Nini Lost and Found
By Anita Lobel
(Knopf Books for Young Readers, Hardcover, 9780375858802, 40pp.)
Publication Date: September 14, 2010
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A simple—and simply beautiful—story for young cat lovers.
One beautiful autumn day, Nini, a little tabby cat, sees that the door is open. The garden and nearby woods seem to beckon her to explore. Nini thinks the great outdoors is really, really, really nice . . . until night falls and strange animals begin sniffing and hooting and lurking about. Suddenly there is no place like home. This warm and reassuring picture book speaks to children whose curiosity has tempted them to “run away” from home. Caldecott Honor Book artist Anita Lobel’s illustrations have never been more beautiful. Endearing portraits of her own beloved Nini cat in a lush autumnal setting will gladden the hearts of cat lovers of all ages.
Anita Lobel, illustrator of more than 40 picture books, including the Caldecott Honor Book On Market Street and A New Coat for Anna, has also written and illustrated two other books starring her cat, Nini: One Lighthouse, One Moon and Nini Here and There, “an exemplar of all a picture book can be,” said Daniel Pinkwater on NPR. Her YA memoir, No Pretty Pictures, was a National Book Award Finalist.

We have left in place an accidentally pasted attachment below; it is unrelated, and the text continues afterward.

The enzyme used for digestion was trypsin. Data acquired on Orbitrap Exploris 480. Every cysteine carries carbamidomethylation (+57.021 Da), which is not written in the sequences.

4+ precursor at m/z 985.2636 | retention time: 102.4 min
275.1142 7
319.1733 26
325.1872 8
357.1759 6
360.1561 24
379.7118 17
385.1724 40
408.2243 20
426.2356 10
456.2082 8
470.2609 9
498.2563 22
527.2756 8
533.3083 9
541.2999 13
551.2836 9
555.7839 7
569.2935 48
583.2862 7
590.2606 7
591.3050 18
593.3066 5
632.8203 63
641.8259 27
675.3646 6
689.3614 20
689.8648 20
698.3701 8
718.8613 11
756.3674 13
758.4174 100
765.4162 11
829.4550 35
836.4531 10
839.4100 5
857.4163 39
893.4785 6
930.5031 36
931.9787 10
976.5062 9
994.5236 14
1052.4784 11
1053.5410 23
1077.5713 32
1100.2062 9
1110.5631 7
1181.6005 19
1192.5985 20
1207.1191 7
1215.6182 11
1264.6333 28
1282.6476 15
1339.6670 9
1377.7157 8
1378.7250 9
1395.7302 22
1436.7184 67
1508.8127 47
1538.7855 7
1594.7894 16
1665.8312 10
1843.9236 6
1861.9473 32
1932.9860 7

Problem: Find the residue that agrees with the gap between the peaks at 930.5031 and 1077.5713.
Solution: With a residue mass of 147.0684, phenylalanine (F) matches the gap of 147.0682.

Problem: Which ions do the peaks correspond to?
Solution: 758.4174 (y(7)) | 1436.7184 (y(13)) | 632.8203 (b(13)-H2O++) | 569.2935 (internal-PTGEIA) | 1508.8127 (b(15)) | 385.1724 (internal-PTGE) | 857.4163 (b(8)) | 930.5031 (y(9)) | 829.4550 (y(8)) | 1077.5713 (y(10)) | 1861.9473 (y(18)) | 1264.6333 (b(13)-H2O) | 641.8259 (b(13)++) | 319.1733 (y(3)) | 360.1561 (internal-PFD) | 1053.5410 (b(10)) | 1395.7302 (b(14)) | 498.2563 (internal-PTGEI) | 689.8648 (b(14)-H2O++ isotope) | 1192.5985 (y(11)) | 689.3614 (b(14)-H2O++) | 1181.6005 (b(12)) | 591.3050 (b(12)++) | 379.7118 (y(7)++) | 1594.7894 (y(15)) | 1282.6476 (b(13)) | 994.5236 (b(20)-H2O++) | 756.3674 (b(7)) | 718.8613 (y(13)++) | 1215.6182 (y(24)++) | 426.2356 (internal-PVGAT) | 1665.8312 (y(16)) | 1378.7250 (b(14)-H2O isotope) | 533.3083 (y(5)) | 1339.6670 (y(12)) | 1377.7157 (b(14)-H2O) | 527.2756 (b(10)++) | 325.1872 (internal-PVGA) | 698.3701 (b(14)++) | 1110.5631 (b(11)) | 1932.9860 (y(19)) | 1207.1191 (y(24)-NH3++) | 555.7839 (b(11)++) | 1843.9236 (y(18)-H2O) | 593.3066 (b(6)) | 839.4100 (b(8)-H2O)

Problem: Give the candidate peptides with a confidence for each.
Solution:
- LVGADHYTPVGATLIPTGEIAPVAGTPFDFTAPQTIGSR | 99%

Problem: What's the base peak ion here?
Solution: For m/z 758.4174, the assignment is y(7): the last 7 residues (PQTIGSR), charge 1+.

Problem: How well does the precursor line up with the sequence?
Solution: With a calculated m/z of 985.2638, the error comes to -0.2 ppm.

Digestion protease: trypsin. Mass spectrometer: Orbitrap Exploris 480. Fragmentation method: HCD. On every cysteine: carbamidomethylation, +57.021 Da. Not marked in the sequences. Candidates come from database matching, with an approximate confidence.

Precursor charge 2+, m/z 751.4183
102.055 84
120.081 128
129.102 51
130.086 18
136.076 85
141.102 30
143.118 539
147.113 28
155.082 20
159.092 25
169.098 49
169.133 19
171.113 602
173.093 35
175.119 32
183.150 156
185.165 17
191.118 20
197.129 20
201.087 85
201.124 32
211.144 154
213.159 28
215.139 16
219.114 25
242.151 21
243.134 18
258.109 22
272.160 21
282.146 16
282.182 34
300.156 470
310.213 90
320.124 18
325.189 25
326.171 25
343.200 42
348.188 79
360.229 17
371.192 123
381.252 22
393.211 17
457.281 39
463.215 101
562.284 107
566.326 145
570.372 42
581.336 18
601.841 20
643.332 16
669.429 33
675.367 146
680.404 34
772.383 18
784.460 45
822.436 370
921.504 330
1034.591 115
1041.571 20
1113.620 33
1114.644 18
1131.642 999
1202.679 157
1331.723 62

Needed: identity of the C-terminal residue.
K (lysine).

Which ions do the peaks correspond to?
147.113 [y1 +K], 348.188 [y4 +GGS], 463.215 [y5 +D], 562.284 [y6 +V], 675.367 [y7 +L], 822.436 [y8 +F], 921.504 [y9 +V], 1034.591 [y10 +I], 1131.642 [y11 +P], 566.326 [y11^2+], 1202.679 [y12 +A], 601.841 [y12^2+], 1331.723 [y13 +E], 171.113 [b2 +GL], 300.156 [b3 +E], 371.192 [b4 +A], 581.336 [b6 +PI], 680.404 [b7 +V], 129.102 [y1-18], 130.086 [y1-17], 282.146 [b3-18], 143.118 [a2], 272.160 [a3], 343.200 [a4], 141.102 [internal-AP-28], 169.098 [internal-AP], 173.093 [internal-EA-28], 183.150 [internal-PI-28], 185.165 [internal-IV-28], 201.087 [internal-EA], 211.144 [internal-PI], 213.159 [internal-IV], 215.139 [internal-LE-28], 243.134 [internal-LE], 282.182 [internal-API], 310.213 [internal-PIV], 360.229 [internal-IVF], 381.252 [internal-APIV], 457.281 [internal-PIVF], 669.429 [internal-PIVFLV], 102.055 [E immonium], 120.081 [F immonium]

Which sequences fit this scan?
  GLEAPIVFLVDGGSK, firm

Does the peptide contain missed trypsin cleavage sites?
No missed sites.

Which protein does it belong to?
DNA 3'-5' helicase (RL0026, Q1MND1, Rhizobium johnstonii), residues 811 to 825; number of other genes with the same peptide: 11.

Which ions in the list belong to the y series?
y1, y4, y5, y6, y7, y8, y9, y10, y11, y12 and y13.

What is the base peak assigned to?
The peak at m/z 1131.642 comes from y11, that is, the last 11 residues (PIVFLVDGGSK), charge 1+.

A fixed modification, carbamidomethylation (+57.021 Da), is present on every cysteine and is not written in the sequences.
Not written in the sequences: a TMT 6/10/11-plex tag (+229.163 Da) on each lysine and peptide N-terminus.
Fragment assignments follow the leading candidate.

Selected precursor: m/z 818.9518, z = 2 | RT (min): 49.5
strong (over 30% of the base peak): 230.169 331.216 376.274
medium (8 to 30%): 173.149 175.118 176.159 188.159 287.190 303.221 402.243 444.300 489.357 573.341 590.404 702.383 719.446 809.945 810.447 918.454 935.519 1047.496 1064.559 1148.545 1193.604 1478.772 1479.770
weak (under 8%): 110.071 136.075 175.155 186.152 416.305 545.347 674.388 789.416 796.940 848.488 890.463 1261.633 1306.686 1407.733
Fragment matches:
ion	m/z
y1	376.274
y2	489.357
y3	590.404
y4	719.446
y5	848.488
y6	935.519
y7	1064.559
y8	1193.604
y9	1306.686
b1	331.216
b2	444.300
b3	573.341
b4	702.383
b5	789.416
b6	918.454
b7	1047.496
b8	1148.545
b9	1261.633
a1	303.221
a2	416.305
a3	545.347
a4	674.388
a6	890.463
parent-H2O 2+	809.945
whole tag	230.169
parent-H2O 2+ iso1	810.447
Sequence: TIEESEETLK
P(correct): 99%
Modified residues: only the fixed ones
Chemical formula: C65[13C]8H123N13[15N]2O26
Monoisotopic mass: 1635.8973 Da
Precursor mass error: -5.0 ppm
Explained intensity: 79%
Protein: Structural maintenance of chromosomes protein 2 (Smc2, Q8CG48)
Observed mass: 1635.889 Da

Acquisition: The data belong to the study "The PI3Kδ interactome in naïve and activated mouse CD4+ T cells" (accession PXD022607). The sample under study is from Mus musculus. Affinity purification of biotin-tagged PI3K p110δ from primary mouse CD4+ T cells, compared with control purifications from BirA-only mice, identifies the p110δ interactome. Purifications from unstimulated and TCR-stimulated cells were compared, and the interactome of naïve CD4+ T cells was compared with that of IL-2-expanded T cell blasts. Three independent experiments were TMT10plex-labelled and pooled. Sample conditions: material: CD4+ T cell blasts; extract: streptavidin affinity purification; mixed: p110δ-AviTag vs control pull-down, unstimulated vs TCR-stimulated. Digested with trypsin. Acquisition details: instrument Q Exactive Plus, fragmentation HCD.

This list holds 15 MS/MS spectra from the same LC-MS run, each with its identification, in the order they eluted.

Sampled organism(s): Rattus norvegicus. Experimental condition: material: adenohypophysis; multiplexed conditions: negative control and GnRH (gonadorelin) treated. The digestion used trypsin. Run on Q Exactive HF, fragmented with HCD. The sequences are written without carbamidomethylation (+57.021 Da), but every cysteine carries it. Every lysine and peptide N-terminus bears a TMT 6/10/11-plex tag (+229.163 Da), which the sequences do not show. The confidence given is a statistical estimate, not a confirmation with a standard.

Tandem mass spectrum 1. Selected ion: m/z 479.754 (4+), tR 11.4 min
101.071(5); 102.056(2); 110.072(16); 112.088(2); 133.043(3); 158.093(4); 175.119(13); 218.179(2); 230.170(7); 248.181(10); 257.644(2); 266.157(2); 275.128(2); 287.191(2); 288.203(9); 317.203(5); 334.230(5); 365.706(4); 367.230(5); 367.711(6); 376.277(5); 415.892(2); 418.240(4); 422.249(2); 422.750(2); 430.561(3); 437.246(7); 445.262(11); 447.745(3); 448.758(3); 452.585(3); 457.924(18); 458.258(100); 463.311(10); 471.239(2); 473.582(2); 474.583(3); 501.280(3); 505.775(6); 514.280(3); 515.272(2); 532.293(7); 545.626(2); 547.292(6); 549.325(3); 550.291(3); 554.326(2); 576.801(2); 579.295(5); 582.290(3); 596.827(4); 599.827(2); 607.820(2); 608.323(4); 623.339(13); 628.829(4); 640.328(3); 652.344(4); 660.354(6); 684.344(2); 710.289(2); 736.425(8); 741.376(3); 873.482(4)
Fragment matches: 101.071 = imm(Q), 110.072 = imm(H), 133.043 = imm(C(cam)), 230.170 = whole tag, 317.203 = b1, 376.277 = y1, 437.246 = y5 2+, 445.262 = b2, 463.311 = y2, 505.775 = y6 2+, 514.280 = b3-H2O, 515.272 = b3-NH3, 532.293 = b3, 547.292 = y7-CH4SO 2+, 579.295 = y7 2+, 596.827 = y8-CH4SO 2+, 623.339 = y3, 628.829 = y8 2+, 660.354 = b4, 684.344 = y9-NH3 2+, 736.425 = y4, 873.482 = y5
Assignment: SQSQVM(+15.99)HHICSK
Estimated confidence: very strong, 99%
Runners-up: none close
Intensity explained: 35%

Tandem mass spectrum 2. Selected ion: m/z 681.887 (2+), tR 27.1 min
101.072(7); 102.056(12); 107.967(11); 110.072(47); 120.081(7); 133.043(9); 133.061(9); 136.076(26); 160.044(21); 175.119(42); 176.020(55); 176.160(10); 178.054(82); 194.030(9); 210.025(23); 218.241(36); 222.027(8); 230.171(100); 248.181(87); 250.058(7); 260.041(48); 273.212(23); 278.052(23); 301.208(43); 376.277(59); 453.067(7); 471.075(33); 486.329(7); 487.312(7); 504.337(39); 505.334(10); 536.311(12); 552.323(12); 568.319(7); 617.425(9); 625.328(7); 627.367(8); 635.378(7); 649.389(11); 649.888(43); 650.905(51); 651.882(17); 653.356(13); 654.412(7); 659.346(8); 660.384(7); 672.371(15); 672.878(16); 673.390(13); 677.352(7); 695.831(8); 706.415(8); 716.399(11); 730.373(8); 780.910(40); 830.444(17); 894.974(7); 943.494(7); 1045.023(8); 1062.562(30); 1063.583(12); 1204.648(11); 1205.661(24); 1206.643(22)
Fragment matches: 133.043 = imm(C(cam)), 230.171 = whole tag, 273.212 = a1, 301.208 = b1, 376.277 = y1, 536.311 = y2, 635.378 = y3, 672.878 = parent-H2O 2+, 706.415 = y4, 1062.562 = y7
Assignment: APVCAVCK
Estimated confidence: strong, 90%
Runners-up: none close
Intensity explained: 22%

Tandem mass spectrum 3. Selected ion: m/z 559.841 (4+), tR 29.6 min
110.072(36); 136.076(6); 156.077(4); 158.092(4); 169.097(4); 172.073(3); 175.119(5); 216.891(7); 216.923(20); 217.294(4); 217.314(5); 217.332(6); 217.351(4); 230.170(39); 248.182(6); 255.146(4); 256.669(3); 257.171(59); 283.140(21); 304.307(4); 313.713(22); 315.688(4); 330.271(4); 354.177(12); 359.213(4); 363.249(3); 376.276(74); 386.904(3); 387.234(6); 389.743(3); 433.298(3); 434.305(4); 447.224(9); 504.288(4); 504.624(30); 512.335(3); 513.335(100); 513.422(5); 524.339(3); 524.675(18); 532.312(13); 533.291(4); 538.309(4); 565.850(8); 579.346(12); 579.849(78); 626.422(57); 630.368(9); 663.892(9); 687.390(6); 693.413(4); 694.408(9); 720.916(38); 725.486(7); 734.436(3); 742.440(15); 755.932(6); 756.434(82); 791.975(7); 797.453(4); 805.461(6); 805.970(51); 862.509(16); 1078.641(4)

"There is just enough tension for the preschool audience here, but the pictures, even the semi-scary nighttime spreads, are too bountifully warm to leave anything but a happy ending in doubt." --The Horn Book, starred
-The Horn Book, starred
"It's almost impossible to glimpse Nini the tabby cat on the cover of Lobel's new book and not open it." –The New York Times
"Told with an elegant simplicity that children will appreciate, this is filled with Lobel's endearing watercolor-and-gouache artwork, with big swirls of emotion and the tiniest nod of relief in a little cat's upturned lip. A wonderful read-aloud, with the length of the text, the size of the art, and the adventure of the tale all being just right." –Booklist, starred
"Lobel captures a cat’s clear, opinionated and lovably hedonistic thinking in her simple storytelling. She also introduces the joys of home, the thrill of freedom and the scariness of the unknown to young readers, who will strain to hear the calls of Nini’s owners in the night." –Kirkus, starred